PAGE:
Do You Know Your Saboteurs? Learn How and Improve Your Positive Intelligence
I’m ever so slowly getting better at noticing the voice inside my head. And I’m getting better at finding amusement in it’s sometimes silly or outrageous reactions. But I’ve just learned about another great resource that can help us understand and quiet this survival instinct.
A few weeks ago, I heard about Shirzad Chamine and his book, “Positive Intelligence.” He has a great personal story that I won’t spoil here, but in brief, he hit a point in his life where he realized that he was letting the negative voice in his head run his life. Shirzad has since devoted his career to figuring out how people can increase the “percentage of time our mind is acting as our friend rather than as our enemy.” He calls it PQ; Positive Intelligence Quotient. His journey has led him to be a New York Times bestselling author and chairman of CTI, the largest coach-training organization in the world.
One of my favorite concepts in Shirzad’s book is the way he names and identifies the negative voices in our head. He breaks it down into 10 types of survival mind patterns that he calls saboteurs. These are beliefs and habits that get in the way of our happiness and fulfilling our potential.
- The Judge: Compels us to find fault with ourself, others and our conditions and circumstances
- The Stickler: Compels us to take our need for perfection, order, and organization to an extreme
- The Pleaser: Compels us to gain acceptance by constantly helping, pleasing, and rescuing others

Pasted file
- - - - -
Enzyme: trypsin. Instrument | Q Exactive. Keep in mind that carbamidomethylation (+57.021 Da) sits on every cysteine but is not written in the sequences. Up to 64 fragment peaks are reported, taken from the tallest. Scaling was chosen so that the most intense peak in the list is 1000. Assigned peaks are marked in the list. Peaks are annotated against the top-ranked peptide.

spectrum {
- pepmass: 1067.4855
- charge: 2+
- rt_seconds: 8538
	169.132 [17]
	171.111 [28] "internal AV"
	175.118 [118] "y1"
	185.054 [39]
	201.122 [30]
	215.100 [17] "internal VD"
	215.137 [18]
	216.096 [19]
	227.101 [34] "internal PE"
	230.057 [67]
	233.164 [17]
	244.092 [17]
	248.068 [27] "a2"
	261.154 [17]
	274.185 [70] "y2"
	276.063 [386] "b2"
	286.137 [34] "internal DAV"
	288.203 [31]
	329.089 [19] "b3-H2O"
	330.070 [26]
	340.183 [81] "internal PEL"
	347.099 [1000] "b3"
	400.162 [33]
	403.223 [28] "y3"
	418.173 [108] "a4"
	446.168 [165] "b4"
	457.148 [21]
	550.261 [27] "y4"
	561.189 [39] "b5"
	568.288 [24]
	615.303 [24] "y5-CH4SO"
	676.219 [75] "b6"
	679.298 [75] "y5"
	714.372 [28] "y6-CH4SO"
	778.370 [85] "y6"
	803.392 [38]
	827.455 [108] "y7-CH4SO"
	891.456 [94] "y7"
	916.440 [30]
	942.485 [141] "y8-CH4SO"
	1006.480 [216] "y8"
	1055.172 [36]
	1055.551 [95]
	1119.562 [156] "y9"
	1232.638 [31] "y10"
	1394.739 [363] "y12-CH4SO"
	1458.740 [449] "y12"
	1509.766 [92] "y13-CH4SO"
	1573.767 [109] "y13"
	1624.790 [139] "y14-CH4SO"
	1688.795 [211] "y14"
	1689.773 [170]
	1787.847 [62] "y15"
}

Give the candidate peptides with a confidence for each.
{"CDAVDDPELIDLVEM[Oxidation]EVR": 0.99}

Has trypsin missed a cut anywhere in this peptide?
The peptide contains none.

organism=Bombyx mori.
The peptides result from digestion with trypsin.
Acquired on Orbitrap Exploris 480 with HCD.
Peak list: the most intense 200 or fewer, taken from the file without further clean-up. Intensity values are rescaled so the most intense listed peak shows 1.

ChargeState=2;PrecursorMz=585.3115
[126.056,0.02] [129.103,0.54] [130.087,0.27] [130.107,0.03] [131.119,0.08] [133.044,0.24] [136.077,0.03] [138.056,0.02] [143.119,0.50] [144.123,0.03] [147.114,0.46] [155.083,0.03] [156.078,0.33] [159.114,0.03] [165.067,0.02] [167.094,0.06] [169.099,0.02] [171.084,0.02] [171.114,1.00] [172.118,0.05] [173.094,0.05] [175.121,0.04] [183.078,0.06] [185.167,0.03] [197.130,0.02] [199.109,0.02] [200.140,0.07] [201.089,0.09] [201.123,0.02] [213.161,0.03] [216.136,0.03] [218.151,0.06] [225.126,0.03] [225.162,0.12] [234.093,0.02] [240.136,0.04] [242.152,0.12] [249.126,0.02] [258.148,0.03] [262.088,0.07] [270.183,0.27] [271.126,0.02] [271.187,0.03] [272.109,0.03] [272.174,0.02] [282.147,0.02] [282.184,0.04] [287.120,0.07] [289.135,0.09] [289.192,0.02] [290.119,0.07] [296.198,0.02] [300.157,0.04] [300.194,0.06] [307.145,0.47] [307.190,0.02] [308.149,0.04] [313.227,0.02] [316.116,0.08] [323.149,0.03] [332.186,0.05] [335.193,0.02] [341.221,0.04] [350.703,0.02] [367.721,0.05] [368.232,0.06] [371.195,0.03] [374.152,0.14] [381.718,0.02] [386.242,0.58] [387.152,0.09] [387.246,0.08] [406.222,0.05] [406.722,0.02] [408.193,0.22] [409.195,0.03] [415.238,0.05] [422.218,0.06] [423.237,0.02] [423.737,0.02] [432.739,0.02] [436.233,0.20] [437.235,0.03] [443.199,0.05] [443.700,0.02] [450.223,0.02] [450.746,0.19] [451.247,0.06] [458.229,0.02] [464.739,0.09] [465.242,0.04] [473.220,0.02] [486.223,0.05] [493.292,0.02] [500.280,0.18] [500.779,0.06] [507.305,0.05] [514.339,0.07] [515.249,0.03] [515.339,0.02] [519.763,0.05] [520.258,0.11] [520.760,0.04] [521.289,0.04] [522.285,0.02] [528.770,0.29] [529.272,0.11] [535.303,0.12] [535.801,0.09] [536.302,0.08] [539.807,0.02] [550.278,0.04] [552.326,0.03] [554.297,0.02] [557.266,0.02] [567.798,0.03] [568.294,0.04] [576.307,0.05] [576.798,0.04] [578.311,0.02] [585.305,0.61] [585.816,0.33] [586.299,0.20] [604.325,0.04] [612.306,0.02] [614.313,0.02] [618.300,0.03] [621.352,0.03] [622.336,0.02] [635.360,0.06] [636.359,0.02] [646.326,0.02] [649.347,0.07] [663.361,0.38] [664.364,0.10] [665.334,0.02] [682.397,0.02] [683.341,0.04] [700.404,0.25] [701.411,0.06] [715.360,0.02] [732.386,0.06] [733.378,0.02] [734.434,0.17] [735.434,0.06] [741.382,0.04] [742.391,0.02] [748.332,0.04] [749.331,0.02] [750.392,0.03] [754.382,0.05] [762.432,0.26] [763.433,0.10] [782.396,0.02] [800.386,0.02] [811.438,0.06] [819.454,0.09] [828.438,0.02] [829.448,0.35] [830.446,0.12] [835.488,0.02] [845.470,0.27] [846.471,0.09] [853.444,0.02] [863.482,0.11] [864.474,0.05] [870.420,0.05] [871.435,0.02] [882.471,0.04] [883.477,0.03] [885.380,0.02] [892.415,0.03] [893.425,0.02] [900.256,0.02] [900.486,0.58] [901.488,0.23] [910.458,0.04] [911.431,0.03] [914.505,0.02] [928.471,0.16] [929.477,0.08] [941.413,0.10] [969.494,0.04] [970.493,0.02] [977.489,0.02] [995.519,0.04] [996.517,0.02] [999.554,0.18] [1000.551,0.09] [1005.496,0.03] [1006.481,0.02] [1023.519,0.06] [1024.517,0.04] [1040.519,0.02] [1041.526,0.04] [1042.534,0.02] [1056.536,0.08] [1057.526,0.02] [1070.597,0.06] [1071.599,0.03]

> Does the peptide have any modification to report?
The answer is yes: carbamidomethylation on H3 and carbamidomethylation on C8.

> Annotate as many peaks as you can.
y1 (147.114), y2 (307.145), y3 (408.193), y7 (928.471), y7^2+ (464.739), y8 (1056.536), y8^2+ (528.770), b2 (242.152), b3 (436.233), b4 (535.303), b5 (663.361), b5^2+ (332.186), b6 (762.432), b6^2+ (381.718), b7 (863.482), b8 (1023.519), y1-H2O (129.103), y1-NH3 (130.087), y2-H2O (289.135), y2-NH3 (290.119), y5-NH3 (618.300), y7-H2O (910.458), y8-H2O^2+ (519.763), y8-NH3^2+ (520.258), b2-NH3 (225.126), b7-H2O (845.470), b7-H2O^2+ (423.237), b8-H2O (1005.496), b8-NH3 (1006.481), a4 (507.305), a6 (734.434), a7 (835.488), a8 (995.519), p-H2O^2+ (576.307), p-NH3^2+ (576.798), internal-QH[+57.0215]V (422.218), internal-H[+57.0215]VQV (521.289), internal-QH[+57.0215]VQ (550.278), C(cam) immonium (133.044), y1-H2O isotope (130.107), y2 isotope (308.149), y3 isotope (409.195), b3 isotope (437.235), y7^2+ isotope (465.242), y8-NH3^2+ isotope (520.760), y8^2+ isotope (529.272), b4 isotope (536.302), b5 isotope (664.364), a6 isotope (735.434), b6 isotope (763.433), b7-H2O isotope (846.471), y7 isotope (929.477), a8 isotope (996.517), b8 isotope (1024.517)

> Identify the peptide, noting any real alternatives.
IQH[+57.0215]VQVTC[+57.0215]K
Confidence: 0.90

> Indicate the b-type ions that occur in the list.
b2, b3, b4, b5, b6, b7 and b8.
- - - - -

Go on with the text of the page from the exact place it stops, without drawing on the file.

- The Hyper-Achiever: Compels us to pursue constant performance and achievement for self-validation
- The Victim: Compels us to feel that bad things always happen to us and use our poor me message as a way of gaining attention
- The Hyper-Rational: Compels us to have an intense and exclusive focus on the rational and analytical aspects of everything, including relationships
- The Hyper-Vigilant: Compels us to feel intense anxiety about all the dangers and uncertainty surrounding us
- The Restless: Compels us to constantly be in search of greater excitement through perpetual busyness
- The Controller: Compels us to take charge and control situations and other people
- The Avoider: Compels us to avoid difficult and unpleasant tasks and conflicts
Shirzad even has a self-assessment you can take to help you identify your top saboteurs. I wasn’t surprised to learn that in addition to the common Judge, I also had The Pleaser, The Avoider, and The Hyper-Achiever.
In his many years of coaching highly successful CEOs and their teams, Shirzad has found that identifying our saboteurs and learning how to notice them in action is a huge first step in removing their power over us. Give it a try! Take the assessment here and see if you can catch yours in action this week.